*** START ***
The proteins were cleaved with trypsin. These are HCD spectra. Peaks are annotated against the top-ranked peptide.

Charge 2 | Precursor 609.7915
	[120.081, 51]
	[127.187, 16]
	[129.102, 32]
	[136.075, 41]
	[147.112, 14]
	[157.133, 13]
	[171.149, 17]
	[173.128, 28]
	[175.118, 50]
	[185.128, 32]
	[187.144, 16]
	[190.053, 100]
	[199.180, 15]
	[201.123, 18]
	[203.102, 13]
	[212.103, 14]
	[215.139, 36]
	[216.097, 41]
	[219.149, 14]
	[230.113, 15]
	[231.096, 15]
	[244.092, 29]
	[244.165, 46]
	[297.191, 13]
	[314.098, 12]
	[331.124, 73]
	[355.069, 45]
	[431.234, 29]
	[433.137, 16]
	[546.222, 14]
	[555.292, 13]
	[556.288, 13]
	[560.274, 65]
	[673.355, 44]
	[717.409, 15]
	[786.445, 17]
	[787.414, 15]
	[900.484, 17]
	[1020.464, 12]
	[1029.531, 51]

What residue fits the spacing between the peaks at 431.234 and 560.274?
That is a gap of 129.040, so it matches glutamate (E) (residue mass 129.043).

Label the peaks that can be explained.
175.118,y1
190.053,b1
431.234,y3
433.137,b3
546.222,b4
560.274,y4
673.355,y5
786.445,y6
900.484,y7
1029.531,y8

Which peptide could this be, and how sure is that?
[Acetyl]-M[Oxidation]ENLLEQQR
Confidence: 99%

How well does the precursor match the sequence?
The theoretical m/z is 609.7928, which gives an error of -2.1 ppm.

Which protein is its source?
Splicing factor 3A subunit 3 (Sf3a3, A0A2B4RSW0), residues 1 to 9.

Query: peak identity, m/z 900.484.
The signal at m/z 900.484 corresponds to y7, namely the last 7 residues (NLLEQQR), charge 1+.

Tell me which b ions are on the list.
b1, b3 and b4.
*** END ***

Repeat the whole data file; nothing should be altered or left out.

The proteins were cleaved with trypsin. These are HCD spectra. Peaks are annotated against the top-ranked peptide.

Charge 2 | Precursor 609.7915
	[120.081, 51]
	[127.187, 16]
	[129.102, 32]
	[136.075, 41]
	[147.112, 14]
	[157.133, 13]
	[171.149, 17]
	[173.128, 28]
	[175.118, 50]
	[185.128, 32]
	[187.144, 16]
	[190.053, 100]
	[199.180, 15]
	[201.123, 18]
	[203.102, 13]
	[212.103, 14]
	[215.139, 36]
	[216.097, 41]
	[219.149, 14]
	[230.113, 15]
	[231.096, 15]
	[244.092, 29]
	[244.165, 46]
	[297.191, 13]
	[314.098, 12]
	[331.124, 73]
	[355.069, 45]
	[431.234, 29]
	[433.137, 16]
	[546.222, 14]
	[555.292, 13]
	[556.288, 13]
	[560.274, 65]
	[673.355, 44]
	[717.409, 15]
	[786.445, 17]
	[787.414, 15]
	[900.484, 17]
	[1020.464, 12]
	[1029.531, 51]

What residue fits the spacing between the peaks at 431.234 and 560.274?
That is a gap of 129.040, so it matches glutamate (E) (residue mass 129.043).

Label the peaks that can be explained.
175.118,y1
190.053,b1
431.234,y3
433.137,b3
546.222,b4
560.274,y4
673.355,y5
786.445,y6
900.484,y7
1029.531,y8

Which peptide could this be, and how sure is that?
[Acetyl]-M[Oxidation]ENLLEQQR
Confidence: 99%

How well does the precursor match the sequence?
The theoretical m/z is 609.7928, which gives an error of -2.1 ppm.

Which protein is its source?
Splicing factor 3A subunit 3 (Sf3a3, A0A2B4RSW0), residues 1 to 9.

Query: peak identity, m/z 900.484.
The signal at m/z 900.484 corresponds to y7, namely the last 7 residues (NLLEQQR), charge 1+.

Tell me which b ions are on the list.
b1, b3 and b4.